We all have a pair of jeans in our closet. In fact, most of us have many. We need a pair of dark wash, light wash, white, black, distressed, high wasted, low rise, etc. The styles these days are endless and the trends are always changing, bringing us even more denim styles we need to buy to stay stylish. So where did this iconic piece of clothing come from?
Where did it all begin?
Many people would automatically think back to a certain Bavarian-born businessman by the name of Levi Strauss, and those people wouldn’t be wrong! However, there’s a little more to the history than this well-known name.
Jacob Davis, a tailor, was a customer of Levi Strauss’s wholesale dry goods business. Davis was working on making a durable pair of trousers for his clients who were laborers. He came up with the idea to put copper rivets where typical trousers strained to prevent tears but didn’t have the money to patent his idea. So he wrote to his fabric supplier, Strauss, and asked him to help him fund his patent. On May 20th, 1873 their pocket rivet design was patented and they began making the pants, called “waist overalls” or “overalls” (even though they didn’t have the straps we associate overalls today). As you can imagine, the pants were made with blue denim material.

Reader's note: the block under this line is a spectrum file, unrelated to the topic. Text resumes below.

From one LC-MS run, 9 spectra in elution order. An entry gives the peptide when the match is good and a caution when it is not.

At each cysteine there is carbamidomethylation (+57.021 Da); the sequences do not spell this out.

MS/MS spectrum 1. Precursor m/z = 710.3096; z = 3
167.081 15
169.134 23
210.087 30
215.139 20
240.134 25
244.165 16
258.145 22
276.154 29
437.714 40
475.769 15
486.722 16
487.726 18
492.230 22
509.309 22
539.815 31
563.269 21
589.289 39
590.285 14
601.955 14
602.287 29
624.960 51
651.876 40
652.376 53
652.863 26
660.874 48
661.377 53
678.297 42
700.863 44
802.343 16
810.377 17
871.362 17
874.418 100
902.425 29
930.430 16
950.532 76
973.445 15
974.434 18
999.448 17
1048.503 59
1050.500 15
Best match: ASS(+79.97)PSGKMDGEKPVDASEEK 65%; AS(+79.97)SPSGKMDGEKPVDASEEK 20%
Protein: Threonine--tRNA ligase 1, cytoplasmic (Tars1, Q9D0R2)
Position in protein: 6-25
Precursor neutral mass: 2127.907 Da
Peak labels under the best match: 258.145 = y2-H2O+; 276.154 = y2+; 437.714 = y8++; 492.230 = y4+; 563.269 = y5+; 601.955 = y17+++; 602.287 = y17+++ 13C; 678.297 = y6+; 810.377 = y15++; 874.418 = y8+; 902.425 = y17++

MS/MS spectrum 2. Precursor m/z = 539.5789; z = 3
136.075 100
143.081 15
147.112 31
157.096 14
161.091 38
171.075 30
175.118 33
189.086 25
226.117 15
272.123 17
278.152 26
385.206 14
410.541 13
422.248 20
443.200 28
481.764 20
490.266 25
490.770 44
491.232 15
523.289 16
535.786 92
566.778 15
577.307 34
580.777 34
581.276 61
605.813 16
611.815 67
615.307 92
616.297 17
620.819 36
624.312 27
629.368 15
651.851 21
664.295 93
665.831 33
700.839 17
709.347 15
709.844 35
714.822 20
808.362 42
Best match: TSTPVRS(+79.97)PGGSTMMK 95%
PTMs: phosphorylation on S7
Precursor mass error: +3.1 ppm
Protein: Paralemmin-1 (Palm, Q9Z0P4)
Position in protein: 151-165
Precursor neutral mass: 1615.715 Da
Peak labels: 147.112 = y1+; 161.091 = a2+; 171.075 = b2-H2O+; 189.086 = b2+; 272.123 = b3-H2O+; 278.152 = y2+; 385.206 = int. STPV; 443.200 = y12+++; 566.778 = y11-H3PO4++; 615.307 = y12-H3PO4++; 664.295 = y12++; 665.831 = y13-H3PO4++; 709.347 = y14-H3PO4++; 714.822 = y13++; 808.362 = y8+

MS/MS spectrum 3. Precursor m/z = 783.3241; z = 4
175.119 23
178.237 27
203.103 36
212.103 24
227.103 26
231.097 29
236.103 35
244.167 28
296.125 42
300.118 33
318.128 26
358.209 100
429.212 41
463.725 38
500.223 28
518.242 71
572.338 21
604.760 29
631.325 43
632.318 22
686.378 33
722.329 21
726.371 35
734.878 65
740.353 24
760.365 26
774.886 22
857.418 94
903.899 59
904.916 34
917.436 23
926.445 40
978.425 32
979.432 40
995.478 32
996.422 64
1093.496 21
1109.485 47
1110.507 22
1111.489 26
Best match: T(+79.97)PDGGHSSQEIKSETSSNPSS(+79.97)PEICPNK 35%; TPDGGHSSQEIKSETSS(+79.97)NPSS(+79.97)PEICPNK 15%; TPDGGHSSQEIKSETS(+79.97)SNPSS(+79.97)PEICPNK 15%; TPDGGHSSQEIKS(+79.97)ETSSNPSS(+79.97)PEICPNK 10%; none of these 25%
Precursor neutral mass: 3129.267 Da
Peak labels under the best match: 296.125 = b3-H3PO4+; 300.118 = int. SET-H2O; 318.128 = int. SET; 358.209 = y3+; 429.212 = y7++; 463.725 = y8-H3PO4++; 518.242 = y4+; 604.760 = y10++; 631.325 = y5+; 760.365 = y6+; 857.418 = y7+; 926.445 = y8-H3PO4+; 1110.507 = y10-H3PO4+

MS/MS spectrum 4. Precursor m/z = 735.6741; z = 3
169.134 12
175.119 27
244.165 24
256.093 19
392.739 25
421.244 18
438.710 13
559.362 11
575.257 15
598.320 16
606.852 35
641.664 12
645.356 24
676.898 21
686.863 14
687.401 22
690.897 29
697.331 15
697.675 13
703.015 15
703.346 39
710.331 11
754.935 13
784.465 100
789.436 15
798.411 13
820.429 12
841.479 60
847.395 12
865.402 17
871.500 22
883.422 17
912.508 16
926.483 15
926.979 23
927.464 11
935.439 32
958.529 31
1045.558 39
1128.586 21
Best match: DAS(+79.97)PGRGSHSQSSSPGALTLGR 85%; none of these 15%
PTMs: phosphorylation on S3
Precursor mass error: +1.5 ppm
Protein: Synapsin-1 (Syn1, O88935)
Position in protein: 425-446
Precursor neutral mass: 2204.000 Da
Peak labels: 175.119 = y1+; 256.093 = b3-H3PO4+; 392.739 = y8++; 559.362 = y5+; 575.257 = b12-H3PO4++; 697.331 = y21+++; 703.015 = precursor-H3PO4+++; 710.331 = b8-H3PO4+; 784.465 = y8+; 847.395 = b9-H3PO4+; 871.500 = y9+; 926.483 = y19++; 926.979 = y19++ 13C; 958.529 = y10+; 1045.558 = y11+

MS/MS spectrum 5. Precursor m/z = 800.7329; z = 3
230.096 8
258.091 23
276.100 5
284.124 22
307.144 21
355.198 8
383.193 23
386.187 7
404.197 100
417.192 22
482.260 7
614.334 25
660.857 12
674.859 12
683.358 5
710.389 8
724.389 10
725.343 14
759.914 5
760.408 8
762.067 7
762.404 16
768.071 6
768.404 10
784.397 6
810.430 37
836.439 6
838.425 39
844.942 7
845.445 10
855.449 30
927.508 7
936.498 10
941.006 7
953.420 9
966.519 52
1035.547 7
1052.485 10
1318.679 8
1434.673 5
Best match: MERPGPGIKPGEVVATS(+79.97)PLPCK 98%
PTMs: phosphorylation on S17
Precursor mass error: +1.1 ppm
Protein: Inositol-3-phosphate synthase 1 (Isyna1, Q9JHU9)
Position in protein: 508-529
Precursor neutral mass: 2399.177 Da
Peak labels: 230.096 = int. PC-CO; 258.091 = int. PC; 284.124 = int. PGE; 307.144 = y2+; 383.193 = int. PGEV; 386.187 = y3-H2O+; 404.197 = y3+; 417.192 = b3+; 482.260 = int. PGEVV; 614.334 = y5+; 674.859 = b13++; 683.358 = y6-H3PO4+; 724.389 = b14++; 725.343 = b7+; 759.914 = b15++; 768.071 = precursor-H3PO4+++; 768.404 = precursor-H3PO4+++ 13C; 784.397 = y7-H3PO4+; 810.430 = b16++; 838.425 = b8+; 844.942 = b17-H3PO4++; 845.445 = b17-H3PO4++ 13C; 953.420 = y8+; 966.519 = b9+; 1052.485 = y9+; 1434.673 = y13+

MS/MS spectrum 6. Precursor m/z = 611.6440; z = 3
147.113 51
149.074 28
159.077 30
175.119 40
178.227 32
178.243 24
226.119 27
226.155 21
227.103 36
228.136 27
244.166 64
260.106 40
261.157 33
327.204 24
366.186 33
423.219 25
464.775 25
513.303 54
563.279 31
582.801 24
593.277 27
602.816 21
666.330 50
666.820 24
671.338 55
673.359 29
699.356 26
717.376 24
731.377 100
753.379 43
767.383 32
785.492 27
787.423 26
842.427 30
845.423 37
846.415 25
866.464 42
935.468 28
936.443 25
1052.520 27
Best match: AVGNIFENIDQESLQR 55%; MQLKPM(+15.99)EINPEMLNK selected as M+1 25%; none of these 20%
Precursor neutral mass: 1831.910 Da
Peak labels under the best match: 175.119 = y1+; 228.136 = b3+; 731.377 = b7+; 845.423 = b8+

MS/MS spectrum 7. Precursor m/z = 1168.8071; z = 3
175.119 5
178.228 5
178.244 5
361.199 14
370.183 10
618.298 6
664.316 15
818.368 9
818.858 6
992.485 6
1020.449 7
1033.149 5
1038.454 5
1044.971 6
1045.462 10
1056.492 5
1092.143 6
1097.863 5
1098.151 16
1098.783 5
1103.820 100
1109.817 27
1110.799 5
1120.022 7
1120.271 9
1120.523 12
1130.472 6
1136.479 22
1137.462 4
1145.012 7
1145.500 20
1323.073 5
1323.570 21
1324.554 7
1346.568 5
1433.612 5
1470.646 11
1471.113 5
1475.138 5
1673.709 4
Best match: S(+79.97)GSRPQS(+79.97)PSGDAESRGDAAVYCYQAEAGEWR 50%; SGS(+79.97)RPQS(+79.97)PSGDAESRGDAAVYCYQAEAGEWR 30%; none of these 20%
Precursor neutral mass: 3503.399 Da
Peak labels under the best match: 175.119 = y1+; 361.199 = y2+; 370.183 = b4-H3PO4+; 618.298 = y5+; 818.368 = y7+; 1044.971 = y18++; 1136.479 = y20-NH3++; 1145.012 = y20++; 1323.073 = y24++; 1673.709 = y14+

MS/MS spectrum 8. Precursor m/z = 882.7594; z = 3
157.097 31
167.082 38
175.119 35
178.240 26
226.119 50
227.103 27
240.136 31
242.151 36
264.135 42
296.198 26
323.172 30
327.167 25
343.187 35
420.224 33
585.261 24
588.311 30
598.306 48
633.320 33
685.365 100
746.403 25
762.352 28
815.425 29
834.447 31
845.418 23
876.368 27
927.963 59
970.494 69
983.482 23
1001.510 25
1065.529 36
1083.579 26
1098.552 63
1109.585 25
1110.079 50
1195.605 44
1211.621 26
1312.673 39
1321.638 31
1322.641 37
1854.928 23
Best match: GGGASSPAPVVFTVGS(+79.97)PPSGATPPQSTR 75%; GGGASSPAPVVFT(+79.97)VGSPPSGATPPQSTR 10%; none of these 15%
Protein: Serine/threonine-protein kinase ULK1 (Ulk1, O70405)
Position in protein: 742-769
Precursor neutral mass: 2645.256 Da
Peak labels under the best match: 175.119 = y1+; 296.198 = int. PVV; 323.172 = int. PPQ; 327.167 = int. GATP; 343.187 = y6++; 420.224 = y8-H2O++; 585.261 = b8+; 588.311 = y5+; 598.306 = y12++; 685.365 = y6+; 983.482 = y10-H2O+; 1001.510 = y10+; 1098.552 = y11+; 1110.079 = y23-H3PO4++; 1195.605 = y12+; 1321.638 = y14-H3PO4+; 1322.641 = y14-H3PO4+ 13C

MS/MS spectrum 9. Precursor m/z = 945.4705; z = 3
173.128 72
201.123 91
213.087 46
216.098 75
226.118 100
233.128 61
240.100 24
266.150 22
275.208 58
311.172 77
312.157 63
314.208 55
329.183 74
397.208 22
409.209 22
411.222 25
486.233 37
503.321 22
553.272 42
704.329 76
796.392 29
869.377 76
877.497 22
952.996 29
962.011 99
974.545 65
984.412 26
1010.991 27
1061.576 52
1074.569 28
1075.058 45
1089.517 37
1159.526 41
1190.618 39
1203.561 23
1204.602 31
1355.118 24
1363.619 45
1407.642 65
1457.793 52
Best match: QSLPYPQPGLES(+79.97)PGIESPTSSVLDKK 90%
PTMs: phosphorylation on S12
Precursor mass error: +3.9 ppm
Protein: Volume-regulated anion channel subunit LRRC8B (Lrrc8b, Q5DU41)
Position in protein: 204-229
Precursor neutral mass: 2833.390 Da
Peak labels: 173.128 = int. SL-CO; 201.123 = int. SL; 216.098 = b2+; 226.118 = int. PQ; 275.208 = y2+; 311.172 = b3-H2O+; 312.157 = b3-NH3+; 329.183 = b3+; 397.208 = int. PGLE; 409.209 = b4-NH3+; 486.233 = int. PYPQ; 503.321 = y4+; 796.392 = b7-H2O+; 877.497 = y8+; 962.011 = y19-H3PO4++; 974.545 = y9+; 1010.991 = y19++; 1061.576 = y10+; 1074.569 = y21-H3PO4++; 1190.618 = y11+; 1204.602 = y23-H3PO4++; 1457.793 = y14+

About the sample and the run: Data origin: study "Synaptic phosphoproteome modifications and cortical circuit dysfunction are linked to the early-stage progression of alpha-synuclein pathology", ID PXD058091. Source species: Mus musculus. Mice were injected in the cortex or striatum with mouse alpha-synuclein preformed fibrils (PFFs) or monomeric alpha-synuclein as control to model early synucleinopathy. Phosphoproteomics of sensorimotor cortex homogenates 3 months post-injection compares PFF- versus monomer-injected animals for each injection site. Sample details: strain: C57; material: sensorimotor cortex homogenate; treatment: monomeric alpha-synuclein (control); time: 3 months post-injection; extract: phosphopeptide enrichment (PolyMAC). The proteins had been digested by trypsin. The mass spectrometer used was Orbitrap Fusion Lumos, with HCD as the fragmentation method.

The word denim derives from the French phrase “serge de Nimes” meaning “serge from Nimes.” Serge is a type of fabric woven in a very similar way to cotton denim, and “de Nimes” refers to Nimes, France. The word denim is a shortened version of this phrase (serge de Nimes). It wasn’t till the 19th century, around the time Strauss patented his denim jeans, that Webster Dictionary listed the American version of the word: denim.
During the 19th Century, denim fabric was reserved for work clothes. It was durable and comfortable, which was needed by laborers and was why Strauss and Davis used the fabric for their new product.
At the time Strauss and Davis created their famous pants, synthetic dyes had not yet been introduced. Indigo dye is a natural dye that binds differently than other natural dyes. The dye binds externally to the denim thread, coaxed by a chemical called a mordant, that (in short) makes the fabric softer with each wash.
Also, the indigo dye was cheap and readily available as well as hid stains well.
The word jean also comes from France. The French called Italian sailors from Genoa, known wearing cotton trousers, “Genes.”
As mentioned before, Strauss and Davis’s denim pants were originally called “overalls.” It wasn’t till 1950’s that denim became popular with youth as a sign of teenage rebellion. By the 60’s they had ditched the traditional term “waist overalls,” and adopted the word “jeans.” And it obviously stuck!
Why A.N. Designs?
Simply, A.N. Designs is American-made, great-quality apparel. Our jeans are comfortable, affordable and fashionable, and were voted best fit in 2014 and 2015! See what all the talk is about here.